Cigarette makers defend menthol
Tobacco companies defended menthol cigarettes to a U.S. advisory panel Wednesday as health advocates called for a government ban on the popular flavoring.
About 19 million Americans smoke menthol cigarettes. Health advocates say the flavor masks the harshness of tobacco, making it easier to start smoking and harder to quit.
Manufacturers told a Food and Drug Administration panel that adding menthol did not make a cigarette more harmful or addictive.
“Overall the weight of scientific evidence indicates menthol does not change the inherent health risks of cigarette smoking,” said James Dillard, a senior vice president at Altria, which sells menthol versions of its Marlboro brand cigarettes.
The panel of outside experts is studying the health effects of menthol and is due to submit a report by March 2011. The FDA eventually could ban menthol, although some activists and industry analysts doubt that will happen. Stronger warnings or advertising limits are other possibilities.
Barriers discriminate against foreign goods
China retains a raft of non-tariff barriers, including tax rebates and quotas, that discriminate against foreign manufactured and farm goods, the U.S. Trade Representative’s official said in its annual report to Congress on Wednesday.
The report, along with two new spotlights on technical barriers to manufactured goods and farm exports, come at a time of rising economic tensions with China over Beijing’s exchange rate policy and an import substitution campaign.
“Eight years after China’s WTO accession, many U.S. industries complain that they face significant nontariff barriers to trade,” the USTR said in its report.
The reports put China and other countries that don’t live up to their end of trade deals on notice that the United States will not tolerate such trade practices.
President Obama faces intense political pressure to label China, in a semiannual report slated for April 15, as a currency manipulator for undervaluing its currency by up to 40 percent. An artificially weak currency makes it more difficult for U.S. firms to compete.
The administration is anxious to defuse general opposition to trade deals that many voters blame for the loss of American jobs.
Brown’s manager helping N.H. Senate candidate
BOSTON | The woman who helped Republican Scott Brown take Sen. Edward M. Kennedy’s seat is jumping ship to help another long-shot candidate in New Hampshire.
Former campaign manager Beth Lindstrom has resigned as state director for the new senator’s Massachusetts operation to work for New Hampshire Republican Senate candidate Jim Bender.
He is vying with Kelly Ayotte, Ovide Lamontagneand and Bill Binnie in the primary to replace Republican Sen. Judd Gregg. Rep. Paul W. Hodes is seeking the seat on the Democratic side.
Mr. Brown said in a statement Tuesday that Miss Lindstrom’s “leadership and hard work will be missed.”
Word of Miss Lindstrom’s job change was first reported by the Boston Herald.
Audit: Costly computer upgrade drags further
A Justice Department audit has found the FBI’s long-delayed computer upgrade is getting slower and costing more.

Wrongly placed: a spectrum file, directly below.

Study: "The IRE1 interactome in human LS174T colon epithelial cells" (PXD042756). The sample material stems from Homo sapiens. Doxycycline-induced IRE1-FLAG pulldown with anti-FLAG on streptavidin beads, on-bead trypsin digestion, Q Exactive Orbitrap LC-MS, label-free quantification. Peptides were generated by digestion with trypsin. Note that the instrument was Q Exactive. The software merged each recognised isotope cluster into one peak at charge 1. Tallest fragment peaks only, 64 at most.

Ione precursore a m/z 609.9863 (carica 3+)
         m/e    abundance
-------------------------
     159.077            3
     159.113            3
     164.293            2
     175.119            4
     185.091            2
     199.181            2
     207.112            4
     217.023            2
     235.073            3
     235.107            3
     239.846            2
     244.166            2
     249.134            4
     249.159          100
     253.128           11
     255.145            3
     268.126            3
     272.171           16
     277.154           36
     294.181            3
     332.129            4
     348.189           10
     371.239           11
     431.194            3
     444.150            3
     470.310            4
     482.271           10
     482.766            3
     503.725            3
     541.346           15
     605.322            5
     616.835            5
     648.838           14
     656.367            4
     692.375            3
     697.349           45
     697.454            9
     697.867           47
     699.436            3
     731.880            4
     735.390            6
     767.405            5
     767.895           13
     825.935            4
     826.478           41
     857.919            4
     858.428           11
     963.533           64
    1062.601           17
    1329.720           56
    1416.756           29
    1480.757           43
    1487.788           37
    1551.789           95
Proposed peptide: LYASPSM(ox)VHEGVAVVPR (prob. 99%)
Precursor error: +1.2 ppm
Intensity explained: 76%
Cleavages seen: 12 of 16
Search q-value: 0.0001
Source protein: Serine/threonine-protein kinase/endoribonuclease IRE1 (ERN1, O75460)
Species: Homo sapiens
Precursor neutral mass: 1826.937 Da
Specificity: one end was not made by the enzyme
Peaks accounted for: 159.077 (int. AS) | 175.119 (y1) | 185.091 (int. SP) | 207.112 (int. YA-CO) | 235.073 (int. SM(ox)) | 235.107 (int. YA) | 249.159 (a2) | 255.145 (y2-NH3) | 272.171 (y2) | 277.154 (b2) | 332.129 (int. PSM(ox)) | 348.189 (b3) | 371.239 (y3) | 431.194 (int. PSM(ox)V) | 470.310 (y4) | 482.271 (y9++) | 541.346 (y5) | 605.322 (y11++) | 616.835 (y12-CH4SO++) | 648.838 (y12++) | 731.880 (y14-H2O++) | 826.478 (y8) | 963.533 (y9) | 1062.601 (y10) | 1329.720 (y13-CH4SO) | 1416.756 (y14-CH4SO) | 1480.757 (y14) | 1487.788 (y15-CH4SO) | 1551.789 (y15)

The FBI’s Sentinel program was launched to build a paperless case management system, costing $425 million. It was supposed to be completed in December.
The system has faced numerous delays and extra costs since. An audit released Wednesday by Justice Department inspector general Glenn Fine said the bureau won’t even guess at when it will be done or how much it will cost, though they say it will be more than $451 million.
The FBI has struggled for years to modernize its computer systems. Bureau Director Robert S. Mueller III recently told Congress he personally works on the Sentinel project every week, but that has not gotten it back on schedule.
The FBI said in a statement that the issues with Sentinel have not hampered investigations, and said the bureau is in talks with the contractor about how to fix the problems.
Court: Defendants entitled to immigration advice
Immigrants have a constitutional right to be told by their lawyers whether pleading guilty to a crime could lead to their deportation, the Supreme Court said Wednesday.
The high court’s ruling extends the Constitution’s Sixth Amendment guarantee of “effective assistance of counsel” in criminal cases to immigration advice, especially in cases that involve deportation.
“The severity of deportation - the equivalent of banishment or exile - only underscores how critical it is for counsel to inform her noncitizen client that he faces a risk of deportation,” said Justice John Paul Stevens, who wrote the opinion for the court.
The ruling came in the case of Jose Padilla, who was born in Honduras. Padilla asked the high court to throw out his 2001 guilty plea to drug charges in Kentucky, which made his deportation virtually mandatory.
Padilla, who has lived in the United States for more than 40 years as a legal permanent resident, said he asked his lawyer at the time whether a guilty plea would affect his immigration status and was told it wouldn’t. Padilla’s trial lawyer was wrong, and he now faces deportation.
His lawyer for the appeal told the Supreme Court that the incorrect information given Padilla was a violation of the Sixth Amendment right to “effective assistance of counsel.”
From wire dispatches and staff reports